Hospitality as lens for migration studies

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This paper presentation has three components; first, an enquiry of the concept of extended citizenship in migration studies in the context of the modern welfare model: the model finds itself in what Jürgen Habermas in 1971 termed a ‘crisis of legitimacy’: it is unable to fulfil its promises because there are limits to its financial resources. What is more, the focus on claim-making and extended rights of the migrant produces a tendency for the language and practice of hospitality to ‘turn’ against the guest today, and notably the construction of the figure of guests who not only fail to fulfil their duties (welfare ‘parasites’) but even betray the host. Next, an enquiry of the concept of hospitality as possible lens for migration studies; it implies a twofold analyses with two levels, a macro level, to focus our attention to the modalities of hospitality given by the juridical status of the stranger and its influence on civil inclusion (Sassen 2007; Brenner 2011); and a meso level, to focus instead upon hospitality as an inter-subjective relationship between the host and the guest as a way to relate, as an experience and as an ethics (Derrida 2001). Finally the paper gives a short introduction into an on-going research project on hospitality cultures in early modern and contemporary Copenhagen.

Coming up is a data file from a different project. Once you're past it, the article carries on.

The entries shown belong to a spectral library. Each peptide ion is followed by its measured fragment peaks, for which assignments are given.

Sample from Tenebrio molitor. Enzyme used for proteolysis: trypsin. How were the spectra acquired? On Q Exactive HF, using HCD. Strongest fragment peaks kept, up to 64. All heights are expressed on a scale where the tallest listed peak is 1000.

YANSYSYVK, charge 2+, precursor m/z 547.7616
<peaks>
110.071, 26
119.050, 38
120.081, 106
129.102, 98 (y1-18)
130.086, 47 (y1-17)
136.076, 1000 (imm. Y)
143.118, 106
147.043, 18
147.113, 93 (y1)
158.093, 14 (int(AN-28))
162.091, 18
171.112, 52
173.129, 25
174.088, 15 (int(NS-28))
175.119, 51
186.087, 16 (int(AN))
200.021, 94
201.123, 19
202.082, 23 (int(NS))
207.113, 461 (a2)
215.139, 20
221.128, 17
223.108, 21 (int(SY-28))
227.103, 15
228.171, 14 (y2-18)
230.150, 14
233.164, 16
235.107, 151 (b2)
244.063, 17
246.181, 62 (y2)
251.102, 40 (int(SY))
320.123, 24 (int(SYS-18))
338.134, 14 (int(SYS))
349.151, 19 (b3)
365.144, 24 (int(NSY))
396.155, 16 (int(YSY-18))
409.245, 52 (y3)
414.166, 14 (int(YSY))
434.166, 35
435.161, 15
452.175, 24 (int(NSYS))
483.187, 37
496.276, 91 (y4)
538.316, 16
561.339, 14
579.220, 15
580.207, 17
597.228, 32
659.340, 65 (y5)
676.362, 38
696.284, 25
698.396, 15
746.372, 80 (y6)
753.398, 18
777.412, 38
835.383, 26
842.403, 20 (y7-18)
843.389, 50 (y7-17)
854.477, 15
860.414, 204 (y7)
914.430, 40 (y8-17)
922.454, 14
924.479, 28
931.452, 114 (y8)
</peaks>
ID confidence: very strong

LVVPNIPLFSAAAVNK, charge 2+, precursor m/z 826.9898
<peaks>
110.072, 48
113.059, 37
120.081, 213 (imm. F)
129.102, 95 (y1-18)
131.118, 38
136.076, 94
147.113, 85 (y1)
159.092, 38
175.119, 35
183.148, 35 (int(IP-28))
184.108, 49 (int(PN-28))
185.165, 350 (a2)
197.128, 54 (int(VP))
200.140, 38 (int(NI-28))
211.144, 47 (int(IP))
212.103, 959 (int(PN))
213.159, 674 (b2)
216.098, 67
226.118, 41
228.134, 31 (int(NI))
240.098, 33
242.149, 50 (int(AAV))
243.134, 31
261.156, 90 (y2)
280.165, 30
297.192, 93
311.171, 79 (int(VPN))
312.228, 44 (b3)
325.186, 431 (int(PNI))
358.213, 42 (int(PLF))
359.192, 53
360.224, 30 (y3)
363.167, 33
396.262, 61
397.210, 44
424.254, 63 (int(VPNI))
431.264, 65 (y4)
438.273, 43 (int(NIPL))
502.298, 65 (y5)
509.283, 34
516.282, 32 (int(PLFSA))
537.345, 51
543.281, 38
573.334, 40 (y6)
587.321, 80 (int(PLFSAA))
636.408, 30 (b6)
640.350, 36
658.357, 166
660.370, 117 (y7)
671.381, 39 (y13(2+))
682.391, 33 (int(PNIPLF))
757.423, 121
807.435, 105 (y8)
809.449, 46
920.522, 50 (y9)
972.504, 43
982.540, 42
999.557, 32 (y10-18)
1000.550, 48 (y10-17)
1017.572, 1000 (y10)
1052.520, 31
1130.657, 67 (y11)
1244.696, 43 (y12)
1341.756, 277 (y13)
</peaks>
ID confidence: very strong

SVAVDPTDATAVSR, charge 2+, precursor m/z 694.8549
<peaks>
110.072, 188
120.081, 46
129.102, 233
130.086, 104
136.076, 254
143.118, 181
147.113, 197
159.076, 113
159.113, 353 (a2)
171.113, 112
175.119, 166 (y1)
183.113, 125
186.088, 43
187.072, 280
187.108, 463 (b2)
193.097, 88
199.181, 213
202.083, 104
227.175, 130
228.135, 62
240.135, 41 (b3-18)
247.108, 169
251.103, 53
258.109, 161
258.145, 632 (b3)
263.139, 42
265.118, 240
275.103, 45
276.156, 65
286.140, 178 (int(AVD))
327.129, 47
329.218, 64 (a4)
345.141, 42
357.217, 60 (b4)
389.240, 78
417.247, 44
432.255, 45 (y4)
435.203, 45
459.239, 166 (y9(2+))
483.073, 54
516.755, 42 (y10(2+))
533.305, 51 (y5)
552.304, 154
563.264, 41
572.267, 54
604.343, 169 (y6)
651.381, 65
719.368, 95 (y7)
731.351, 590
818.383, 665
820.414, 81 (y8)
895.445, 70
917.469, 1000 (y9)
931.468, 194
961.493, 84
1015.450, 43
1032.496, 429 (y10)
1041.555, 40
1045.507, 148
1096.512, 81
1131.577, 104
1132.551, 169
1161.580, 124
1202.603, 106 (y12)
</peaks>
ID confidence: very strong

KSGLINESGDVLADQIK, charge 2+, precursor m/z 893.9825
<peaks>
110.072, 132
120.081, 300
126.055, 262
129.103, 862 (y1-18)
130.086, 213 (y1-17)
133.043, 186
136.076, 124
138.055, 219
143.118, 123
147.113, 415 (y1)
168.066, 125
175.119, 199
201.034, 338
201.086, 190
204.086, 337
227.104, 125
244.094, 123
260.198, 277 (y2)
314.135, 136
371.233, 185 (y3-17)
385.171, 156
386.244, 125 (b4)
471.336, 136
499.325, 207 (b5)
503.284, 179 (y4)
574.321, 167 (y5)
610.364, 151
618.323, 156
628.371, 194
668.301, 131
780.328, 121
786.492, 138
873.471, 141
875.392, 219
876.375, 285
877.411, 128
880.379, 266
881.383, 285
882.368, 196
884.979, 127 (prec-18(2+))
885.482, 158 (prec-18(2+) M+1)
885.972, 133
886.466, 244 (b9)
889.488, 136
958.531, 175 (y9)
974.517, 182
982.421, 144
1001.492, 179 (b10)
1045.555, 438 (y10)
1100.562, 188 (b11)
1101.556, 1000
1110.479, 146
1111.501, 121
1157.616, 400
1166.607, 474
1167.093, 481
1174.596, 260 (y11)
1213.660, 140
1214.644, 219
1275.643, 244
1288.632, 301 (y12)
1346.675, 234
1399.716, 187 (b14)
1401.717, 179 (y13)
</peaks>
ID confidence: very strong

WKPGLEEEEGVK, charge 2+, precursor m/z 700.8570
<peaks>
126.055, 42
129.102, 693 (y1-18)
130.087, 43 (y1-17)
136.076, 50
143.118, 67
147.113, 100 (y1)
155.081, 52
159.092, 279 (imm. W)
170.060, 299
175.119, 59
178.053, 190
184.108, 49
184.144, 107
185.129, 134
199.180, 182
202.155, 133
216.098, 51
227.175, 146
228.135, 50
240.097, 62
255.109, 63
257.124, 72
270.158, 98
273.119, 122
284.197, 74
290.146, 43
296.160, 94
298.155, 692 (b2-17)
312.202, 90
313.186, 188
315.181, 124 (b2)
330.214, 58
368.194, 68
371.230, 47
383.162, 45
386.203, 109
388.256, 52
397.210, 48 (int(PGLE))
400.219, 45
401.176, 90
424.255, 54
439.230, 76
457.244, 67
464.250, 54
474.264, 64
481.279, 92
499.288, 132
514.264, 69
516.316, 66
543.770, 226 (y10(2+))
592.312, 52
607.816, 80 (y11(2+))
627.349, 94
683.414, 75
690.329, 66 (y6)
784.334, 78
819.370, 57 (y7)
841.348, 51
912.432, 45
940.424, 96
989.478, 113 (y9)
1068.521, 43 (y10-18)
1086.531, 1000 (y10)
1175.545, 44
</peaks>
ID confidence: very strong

Original languageEnglish
Publication date9 Mar 2016
Publication statusPublished - 9 Mar 2016
EventCitizenship and the Governance of Migrations: Exploring Citizenship in Flux - Roskilde Universitet, Roskilde, Denmark
Duration: 8 Mar 201610 Mar 2016 (Link to Seminar)


SeminarCitizenship and the Governance of Migrations
LocationRoskilde Universitet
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